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Paws off my cat

The Los Angeles Police Department offered a bi-annual VIN marking event to deter theft of catalytic converters.

By Griffin O’Rourke, Photo Editor

The Mission and West Valley divisions of the LAPD hosted their bi-annual VIN marking event in Panorama City on April 15. The police paired up with Jon's Towing Inc, who operate an Official Police Garage, and marked people's catalytic converters to deter thieves. There were 150 reservations that quickly filled up in the morning; people also came back with their other cars later in the day. (Griffin O'Rourke | Valley Star)

In an effort to combat the theft of catalytic converters, the LAPD invited Angelenos down to a traffic division station in Panorama City to get their devices engraved with a Vehicle Identification Number.

The Mission and West Valley divisions of the LAPD worked with Jon’s Towing Inc, a towing company that operates an Official Police Garage, to mark hundreds of catalytic converters. The event lasted from 7 a.m. to 1 p.m., and saw the first 150 reservations booked early on. Drivers lined up in the parking lot outside the station while tow trucks lifted the cars, allowing police officers access to the undercarriage. Using a laser gun, a 17-digit VIN code was engraved onto the converters. Thieves who steal these converters can be easily prosecuted if caught by police.

“Right now it’s an epidemic,” said detective Kevin Royce, who’s spent 2 ½ years on the catalytic converter beat. “Just in the first 66 days of 2023, and in the valley alone, there were over 560 catalytic converters stolen.”

Thieves target the precious metal rhodium that’s used inside the “cats,” which is currently $250.78 per gram. A chaotic market caused the price of the metal to soar to $29,800 per ounce in 2021 due to closures of mines in South Africa, but the start of 2023 saw the price plummet to $7,500 per ounce. The parts typically contain about 1-2 grams of the metal. They also contain 3-7 grams of platinum and 2-7 grams of palladium; both of which are not as lucrative as rhodium. The rhodium is sold to scrap yards or metal recyclers for up to $300, depending on the amount of rhodium scavenged.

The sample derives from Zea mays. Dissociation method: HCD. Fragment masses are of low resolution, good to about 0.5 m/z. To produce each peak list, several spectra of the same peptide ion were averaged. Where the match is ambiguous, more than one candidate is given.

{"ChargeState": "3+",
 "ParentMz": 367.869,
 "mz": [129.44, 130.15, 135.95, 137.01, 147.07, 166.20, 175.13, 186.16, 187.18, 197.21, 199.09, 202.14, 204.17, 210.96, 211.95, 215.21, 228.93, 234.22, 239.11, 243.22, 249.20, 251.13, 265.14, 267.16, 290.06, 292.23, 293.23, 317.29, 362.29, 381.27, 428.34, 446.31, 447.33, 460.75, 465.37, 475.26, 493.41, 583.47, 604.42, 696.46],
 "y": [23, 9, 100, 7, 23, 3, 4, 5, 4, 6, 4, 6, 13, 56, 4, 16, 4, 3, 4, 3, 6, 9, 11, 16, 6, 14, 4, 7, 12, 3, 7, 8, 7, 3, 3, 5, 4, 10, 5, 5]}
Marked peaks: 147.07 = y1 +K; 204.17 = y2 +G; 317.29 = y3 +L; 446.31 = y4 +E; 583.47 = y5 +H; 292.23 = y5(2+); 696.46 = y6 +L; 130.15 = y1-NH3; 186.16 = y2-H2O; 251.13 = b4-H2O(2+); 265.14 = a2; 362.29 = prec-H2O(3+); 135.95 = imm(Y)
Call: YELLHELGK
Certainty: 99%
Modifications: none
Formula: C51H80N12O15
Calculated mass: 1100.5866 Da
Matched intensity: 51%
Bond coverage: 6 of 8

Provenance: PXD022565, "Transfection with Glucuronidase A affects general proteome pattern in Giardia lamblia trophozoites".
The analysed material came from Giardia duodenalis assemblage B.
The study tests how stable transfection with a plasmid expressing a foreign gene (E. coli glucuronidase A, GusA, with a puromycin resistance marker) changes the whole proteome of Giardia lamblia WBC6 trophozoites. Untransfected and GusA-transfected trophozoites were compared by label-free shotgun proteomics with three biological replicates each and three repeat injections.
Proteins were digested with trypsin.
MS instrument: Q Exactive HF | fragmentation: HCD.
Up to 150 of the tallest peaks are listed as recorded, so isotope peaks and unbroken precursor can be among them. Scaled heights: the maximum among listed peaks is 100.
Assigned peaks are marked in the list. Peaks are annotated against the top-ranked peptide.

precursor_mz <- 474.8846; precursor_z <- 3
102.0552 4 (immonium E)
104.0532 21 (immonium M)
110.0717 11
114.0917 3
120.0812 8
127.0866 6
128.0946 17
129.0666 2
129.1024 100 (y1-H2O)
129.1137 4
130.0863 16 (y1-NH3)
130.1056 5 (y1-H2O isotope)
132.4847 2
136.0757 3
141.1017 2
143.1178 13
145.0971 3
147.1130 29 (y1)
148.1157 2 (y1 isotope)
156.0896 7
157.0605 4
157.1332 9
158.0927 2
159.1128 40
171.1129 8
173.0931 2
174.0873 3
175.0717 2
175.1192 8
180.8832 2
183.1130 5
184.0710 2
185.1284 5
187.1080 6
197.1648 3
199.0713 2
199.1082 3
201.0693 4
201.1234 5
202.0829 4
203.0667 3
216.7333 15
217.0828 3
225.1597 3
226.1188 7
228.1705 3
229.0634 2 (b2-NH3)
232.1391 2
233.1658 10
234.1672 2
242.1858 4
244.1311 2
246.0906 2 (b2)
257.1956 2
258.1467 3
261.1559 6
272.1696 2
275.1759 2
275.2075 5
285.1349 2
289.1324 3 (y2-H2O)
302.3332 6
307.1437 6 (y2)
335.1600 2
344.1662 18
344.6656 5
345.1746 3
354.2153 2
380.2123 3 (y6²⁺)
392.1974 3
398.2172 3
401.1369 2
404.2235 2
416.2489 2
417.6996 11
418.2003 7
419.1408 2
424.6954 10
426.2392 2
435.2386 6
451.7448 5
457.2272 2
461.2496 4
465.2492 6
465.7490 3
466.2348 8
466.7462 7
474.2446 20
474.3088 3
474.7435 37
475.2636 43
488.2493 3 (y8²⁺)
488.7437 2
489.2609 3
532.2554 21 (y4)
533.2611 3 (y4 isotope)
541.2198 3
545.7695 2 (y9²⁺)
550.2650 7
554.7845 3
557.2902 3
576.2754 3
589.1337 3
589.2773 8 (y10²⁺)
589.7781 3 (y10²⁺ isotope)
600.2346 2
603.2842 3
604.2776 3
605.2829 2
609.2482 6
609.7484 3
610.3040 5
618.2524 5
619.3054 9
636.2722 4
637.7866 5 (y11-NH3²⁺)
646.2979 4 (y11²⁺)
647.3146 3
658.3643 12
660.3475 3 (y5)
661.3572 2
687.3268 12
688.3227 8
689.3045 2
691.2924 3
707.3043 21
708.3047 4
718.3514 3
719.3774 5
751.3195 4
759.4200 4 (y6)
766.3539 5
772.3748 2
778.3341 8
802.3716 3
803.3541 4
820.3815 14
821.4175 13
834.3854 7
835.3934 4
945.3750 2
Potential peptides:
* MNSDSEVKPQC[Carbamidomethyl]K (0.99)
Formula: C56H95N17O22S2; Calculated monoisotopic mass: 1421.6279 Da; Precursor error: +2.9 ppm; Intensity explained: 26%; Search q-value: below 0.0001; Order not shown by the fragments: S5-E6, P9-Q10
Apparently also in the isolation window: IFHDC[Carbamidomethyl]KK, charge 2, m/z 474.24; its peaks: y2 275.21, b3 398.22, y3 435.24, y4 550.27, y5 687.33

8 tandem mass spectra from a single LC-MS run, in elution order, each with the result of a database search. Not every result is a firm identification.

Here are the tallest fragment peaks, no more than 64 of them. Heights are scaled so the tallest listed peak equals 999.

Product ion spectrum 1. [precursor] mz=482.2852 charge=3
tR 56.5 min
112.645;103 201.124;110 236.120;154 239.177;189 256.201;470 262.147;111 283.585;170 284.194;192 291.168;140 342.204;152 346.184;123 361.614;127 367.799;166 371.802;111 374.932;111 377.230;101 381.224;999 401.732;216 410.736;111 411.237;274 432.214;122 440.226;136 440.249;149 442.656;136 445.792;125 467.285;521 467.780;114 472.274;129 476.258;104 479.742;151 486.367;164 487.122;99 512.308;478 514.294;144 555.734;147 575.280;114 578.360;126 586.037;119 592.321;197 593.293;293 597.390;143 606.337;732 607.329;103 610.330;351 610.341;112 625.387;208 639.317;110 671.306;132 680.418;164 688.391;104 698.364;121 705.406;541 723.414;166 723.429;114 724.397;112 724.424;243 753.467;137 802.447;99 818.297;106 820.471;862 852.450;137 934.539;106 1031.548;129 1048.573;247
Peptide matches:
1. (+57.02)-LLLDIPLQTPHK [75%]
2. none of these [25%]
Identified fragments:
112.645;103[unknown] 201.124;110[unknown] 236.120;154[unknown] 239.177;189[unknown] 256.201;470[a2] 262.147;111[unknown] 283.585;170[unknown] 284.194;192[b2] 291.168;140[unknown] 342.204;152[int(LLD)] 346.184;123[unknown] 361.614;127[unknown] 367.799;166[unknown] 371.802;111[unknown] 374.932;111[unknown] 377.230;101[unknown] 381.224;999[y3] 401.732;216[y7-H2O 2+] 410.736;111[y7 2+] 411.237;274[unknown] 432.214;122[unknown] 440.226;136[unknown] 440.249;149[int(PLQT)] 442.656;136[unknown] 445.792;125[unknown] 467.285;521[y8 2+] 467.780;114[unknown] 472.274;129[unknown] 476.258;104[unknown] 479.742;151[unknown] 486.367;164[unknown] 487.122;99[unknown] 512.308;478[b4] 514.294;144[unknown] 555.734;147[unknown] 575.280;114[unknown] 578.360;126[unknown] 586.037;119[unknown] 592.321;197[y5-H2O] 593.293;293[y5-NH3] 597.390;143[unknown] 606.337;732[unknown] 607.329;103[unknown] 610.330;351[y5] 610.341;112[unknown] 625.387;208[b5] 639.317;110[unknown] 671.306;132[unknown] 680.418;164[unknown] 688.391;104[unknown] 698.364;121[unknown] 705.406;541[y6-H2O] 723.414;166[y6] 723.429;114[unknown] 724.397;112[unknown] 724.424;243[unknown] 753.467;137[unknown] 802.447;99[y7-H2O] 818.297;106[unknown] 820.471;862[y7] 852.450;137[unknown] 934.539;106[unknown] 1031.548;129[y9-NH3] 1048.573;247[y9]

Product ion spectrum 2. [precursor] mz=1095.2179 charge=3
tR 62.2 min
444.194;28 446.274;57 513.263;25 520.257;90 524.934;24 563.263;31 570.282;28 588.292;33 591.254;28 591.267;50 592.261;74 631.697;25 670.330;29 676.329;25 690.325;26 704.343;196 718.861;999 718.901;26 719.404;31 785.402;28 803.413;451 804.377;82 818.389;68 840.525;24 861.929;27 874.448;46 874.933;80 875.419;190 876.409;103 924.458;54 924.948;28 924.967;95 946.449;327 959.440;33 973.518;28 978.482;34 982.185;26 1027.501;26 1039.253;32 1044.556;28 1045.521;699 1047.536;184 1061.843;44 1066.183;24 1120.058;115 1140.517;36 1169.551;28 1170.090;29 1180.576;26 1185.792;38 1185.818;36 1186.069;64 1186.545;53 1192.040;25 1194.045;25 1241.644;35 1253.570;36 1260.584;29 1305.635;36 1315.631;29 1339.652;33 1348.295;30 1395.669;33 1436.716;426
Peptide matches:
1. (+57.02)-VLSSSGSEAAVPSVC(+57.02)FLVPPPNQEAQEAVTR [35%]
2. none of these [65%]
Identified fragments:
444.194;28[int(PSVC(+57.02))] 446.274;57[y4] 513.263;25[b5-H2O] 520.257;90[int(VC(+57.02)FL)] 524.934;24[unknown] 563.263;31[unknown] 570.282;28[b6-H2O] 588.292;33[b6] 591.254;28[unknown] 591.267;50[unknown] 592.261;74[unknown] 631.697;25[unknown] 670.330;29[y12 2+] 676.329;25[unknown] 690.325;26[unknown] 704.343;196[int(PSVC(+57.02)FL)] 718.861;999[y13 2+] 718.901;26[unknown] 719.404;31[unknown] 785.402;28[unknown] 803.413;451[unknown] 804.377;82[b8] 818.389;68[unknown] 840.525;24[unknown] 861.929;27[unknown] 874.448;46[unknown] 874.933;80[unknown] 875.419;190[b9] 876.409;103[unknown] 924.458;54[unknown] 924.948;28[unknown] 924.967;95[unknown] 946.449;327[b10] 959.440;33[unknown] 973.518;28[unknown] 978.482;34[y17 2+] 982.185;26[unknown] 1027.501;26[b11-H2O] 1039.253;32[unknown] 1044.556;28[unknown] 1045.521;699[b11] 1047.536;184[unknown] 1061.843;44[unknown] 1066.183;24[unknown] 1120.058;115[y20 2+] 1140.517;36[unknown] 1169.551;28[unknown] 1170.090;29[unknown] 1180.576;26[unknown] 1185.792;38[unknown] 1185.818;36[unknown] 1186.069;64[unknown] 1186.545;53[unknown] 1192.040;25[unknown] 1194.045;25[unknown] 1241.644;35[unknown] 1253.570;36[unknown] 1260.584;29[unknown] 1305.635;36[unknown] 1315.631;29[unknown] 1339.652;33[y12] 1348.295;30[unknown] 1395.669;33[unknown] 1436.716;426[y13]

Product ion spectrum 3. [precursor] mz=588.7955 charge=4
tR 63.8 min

“Thieves are opportunists,” said Cheryl High, a Chatsworth resident who brought her Hyundai Alantra and Honda CRV with her husband. “We hope the VIN number will deter thieves who see it. It makes the job for the police much easier.”

A catalytic converter is marked with a 17-digit VIN number. The converter was marked by LAPD officers with a laser engraving gun in hopes to deter theft. "Cats" are stolen for the precious metal found inside that can be sold to scrap yards for $150-$300. (Griffin O'Rourke | Valley Star)

Thefts usually occur at night, where thieves take a saw to the part. Cars with low suspension are usually safe, but only in some cases. Adept thieves can remove a “cat” in as little as a minute. Some perpetrators work in teams of several people, often hitting many cars in quick succession.

“We always see notifications of catalytic converter thefts in our neighborhood,” said the Chatsworth resident.

The VIN marking event is bi-annual, with the next one set in either October or November, at the LAPD’s Traffic Division station in Panorama City. Other police stations across Los Angeles offer the same services for free.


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